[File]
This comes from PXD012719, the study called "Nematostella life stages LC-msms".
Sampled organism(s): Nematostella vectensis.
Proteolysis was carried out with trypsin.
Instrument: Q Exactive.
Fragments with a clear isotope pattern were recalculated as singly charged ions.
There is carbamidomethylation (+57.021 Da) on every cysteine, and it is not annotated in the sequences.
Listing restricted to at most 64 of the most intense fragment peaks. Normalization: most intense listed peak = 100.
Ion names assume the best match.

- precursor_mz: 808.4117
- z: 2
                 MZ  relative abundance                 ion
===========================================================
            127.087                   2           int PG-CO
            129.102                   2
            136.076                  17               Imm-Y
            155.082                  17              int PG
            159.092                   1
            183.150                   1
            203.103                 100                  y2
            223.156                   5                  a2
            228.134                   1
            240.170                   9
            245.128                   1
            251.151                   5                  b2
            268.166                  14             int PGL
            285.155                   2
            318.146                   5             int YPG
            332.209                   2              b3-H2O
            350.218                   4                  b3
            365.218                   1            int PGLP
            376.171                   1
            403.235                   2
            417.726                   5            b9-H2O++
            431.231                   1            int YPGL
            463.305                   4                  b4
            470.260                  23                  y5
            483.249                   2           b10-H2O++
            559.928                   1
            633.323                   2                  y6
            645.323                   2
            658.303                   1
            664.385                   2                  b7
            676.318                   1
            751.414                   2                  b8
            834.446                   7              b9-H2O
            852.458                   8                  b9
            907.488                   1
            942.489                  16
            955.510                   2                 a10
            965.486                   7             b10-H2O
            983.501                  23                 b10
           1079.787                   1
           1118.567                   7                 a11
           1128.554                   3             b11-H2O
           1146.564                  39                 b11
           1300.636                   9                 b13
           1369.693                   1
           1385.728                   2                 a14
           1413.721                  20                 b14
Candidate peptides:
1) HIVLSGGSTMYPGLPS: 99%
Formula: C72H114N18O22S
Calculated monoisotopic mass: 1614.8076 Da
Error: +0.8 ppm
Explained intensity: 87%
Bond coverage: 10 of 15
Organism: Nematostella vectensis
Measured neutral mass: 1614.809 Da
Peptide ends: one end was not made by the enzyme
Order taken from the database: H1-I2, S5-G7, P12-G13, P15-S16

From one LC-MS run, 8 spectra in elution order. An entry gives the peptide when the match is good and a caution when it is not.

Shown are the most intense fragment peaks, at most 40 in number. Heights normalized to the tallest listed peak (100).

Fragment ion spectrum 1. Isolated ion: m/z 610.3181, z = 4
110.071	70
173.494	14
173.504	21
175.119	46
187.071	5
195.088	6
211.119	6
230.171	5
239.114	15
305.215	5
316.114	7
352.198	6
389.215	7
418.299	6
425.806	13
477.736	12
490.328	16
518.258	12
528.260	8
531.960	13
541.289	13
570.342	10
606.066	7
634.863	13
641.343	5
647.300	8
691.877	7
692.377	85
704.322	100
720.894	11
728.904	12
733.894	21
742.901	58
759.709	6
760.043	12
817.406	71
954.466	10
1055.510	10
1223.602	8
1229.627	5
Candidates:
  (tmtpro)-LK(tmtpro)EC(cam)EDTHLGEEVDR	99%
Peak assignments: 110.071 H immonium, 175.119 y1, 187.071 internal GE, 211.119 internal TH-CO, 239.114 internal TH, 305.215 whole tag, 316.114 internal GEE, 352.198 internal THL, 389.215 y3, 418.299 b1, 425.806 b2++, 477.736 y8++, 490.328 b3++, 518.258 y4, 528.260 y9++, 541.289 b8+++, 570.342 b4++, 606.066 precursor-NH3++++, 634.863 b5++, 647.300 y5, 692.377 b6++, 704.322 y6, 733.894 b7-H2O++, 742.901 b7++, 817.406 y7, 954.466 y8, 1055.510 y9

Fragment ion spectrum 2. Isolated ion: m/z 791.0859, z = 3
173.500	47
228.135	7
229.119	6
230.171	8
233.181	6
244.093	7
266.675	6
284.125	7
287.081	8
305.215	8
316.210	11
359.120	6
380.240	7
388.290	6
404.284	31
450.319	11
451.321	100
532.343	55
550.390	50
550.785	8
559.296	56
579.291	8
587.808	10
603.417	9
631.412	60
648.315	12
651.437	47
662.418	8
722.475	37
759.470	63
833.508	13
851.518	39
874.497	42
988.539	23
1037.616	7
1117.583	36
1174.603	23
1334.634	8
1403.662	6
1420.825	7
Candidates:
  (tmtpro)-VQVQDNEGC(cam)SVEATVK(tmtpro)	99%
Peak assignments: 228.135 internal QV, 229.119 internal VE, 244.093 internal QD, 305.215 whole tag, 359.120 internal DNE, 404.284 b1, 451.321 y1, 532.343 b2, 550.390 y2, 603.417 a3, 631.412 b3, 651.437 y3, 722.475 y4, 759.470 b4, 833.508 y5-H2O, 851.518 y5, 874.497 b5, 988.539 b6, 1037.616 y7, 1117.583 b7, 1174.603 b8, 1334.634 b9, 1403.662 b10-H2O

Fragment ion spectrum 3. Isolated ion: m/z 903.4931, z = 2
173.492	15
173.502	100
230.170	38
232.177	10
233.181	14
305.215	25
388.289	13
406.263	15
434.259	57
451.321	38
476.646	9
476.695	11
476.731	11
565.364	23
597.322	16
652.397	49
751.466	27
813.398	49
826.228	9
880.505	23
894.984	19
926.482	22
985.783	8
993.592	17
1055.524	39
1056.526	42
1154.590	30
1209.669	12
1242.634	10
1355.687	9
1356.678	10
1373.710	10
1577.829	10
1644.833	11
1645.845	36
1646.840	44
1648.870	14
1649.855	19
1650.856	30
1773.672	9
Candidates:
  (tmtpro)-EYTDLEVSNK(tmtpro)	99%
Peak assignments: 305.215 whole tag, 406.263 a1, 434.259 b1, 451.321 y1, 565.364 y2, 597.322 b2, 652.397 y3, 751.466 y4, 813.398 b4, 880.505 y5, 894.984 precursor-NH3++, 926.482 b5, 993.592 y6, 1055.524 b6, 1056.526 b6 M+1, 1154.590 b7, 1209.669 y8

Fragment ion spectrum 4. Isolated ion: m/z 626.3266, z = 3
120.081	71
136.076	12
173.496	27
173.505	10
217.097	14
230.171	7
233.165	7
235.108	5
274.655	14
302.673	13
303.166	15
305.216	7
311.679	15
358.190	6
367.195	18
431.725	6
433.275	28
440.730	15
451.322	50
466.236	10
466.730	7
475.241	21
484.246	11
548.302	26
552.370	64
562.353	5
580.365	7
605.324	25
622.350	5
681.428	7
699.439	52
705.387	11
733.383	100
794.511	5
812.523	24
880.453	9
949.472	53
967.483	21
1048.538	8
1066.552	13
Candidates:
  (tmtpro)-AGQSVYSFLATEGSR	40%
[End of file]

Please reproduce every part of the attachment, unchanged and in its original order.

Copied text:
This comes from PXD012719, the study called "Nematostella life stages LC-msms".
Sampled organism(s): Nematostella vectensis.
Proteolysis was carried out with trypsin.
Instrument: Q Exactive.
Fragments with a clear isotope pattern were recalculated as singly charged ions.
There is carbamidomethylation (+57.021 Da) on every cysteine, and it is not annotated in the sequences.
Listing restricted to at most 64 of the most intense fragment peaks. Normalization: most intense listed peak = 100.
Ion names assume the best match.

- precursor_mz: 808.4117
- z: 2
                 MZ  relative abundance                 ion
===========================================================
            127.087                   2           int PG-CO
            129.102                   2
            136.076                  17               Imm-Y
            155.082                  17              int PG
            159.092                   1
            183.150                   1
            203.103                 100                  y2
            223.156                   5                  a2
            228.134                   1
            240.170                   9
            245.128                   1
            251.151                   5                  b2
            268.166                  14             int PGL
            285.155                   2
            318.146                   5             int YPG
            332.209                   2              b3-H2O
            350.218                   4                  b3
            365.218                   1            int PGLP
            376.171                   1
            403.235                   2
            417.726                   5            b9-H2O++
            431.231                   1            int YPGL
            463.305                   4                  b4
            470.260                  23                  y5
            483.249                   2           b10-H2O++
            559.928                   1
            633.323                   2                  y6
            645.323                   2
            658.303                   1
            664.385                   2                  b7
            676.318                   1
            751.414                   2                  b8
            834.446                   7              b9-H2O
            852.458                   8                  b9
            907.488                   1
            942.489                  16
            955.510                   2                 a10
            965.486                   7             b10-H2O
            983.501                  23                 b10
           1079.787                   1
           1118.567                   7                 a11
           1128.554                   3             b11-H2O
           1146.564                  39                 b11
           1300.636                   9                 b13
           1369.693                   1
           1385.728                   2                 a14
           1413.721                  20                 b14
Candidate peptides:
1) HIVLSGGSTMYPGLPS: 99%
Formula: C72H114N18O22S
Calculated monoisotopic mass: 1614.8076 Da
Error: +0.8 ppm
Explained intensity: 87%
Bond coverage: 10 of 15
Organism: Nematostella vectensis
Measured neutral mass: 1614.809 Da
Peptide ends: one end was not made by the enzyme
Order taken from the database: H1-I2, S5-G7, P12-G13, P15-S16

From one LC-MS run, 8 spectra in elution order. An entry gives the peptide when the match is good and a caution when it is not.

Shown are the most intense fragment peaks, at most 40 in number. Heights normalized to the tallest listed peak (100).

Fragment ion spectrum 1. Isolated ion: m/z 610.3181, z = 4
110.071	70
173.494	14
173.504	21
175.119	46
187.071	5
195.088	6
211.119	6
230.171	5
239.114	15
305.215	5
316.114	7
352.198	6
389.215	7
418.299	6
425.806	13
477.736	12
490.328	16
518.258	12
528.260	8
531.960	13
541.289	13
570.342	10
606.066	7
634.863	13
641.343	5
647.300	8
691.877	7
692.377	85
704.322	100
720.894	11
728.904	12
733.894	21
742.901	58
759.709	6
760.043	12
817.406	71
954.466	10
1055.510	10
1223.602	8
1229.627	5
Candidates:
  (tmtpro)-LK(tmtpro)EC(cam)EDTHLGEEVDR	99%
Peak assignments: 110.071 H immonium, 175.119 y1, 187.071 internal GE, 211.119 internal TH-CO, 239.114 internal TH, 305.215 whole tag, 316.114 internal GEE, 352.198 internal THL, 389.215 y3, 418.299 b1, 425.806 b2++, 477.736 y8++, 490.328 b3++, 518.258 y4, 528.260 y9++, 541.289 b8+++, 570.342 b4++, 606.066 precursor-NH3++++, 634.863 b5++, 647.300 y5, 692.377 b6++, 704.322 y6, 733.894 b7-H2O++, 742.901 b7++, 817.406 y7, 954.466 y8, 1055.510 y9

Fragment ion spectrum 2. Isolated ion: m/z 791.0859, z = 3
173.500	47
228.135	7
229.119	6
230.171	8
233.181	6
244.093	7
266.675	6
284.125	7
287.081	8
305.215	8
316.210	11
359.120	6
380.240	7
388.290	6
404.284	31
450.319	11
451.321	100
532.343	55
550.390	50
550.785	8
559.296	56
579.291	8
587.808	10
603.417	9
631.412	60
648.315	12
651.437	47
662.418	8
722.475	37
759.470	63
833.508	13
851.518	39
874.497	42
988.539	23
1037.616	7
1117.583	36
1174.603	23
1334.634	8
1403.662	6
1420.825	7
Candidates:
  (tmtpro)-VQVQDNEGC(cam)SVEATVK(tmtpro)	99%
Peak assignments: 228.135 internal QV, 229.119 internal VE, 244.093 internal QD, 305.215 whole tag, 359.120 internal DNE, 404.284 b1, 451.321 y1, 532.343 b2, 550.390 y2, 603.417 a3, 631.412 b3, 651.437 y3, 722.475 y4, 759.470 b4, 833.508 y5-H2O, 851.518 y5, 874.497 b5, 988.539 b6, 1037.616 y7, 1117.583 b7, 1174.603 b8, 1334.634 b9, 1403.662 b10-H2O

Fragment ion spectrum 3. Isolated ion: m/z 903.4931, z = 2
173.492	15
173.502	100
230.170	38
232.177	10
233.181	14
305.215	25
388.289	13
406.263	15
434.259	57
451.321	38
476.646	9
476.695	11
476.731	11
565.364	23
597.322	16
652.397	49
751.466	27
813.398	49
826.228	9
880.505	23
894.984	19
926.482	22
985.783	8
993.592	17
1055.524	39
1056.526	42
1154.590	30
1209.669	12
1242.634	10
1355.687	9
1356.678	10
1373.710	10
1577.829	10
1644.833	11
1645.845	36
1646.840	44
1648.870	14
1649.855	19
1650.856	30
1773.672	9
Candidates:
  (tmtpro)-EYTDLEVSNK(tmtpro)	99%
Peak assignments: 305.215 whole tag, 406.263 a1, 434.259 b1, 451.321 y1, 565.364 y2, 597.322 b2, 652.397 y3, 751.466 y4, 813.398 b4, 880.505 y5, 894.984 precursor-NH3++, 926.482 b5, 993.592 y6, 1055.524 b6, 1056.526 b6 M+1, 1154.590 b7, 1209.669 y8

Fragment ion spectrum 4. Isolated ion: m/z 626.3266, z = 3
120.081	71
136.076	12
173.496	27
173.505	10
217.097	14
230.171	7
233.165	7
235.108	5
274.655	14
302.673	13
303.166	15
305.216	7
311.679	15
358.190	6
367.195	18
431.725	6
433.275	28
440.730	15
451.322	50
466.236	10
466.730	7
475.241	21
484.246	11
548.302	26
552.370	64
562.353	5
580.365	7
605.324	25
622.350	5
681.428	7
699.439	52
705.387	11
733.383	100
794.511	5
812.523	24
880.453	9
949.472	53
967.483	21
1048.538	8
1066.552	13
Candidates:
  (tmtpro)-AGQSVYSFLATEGSR	40%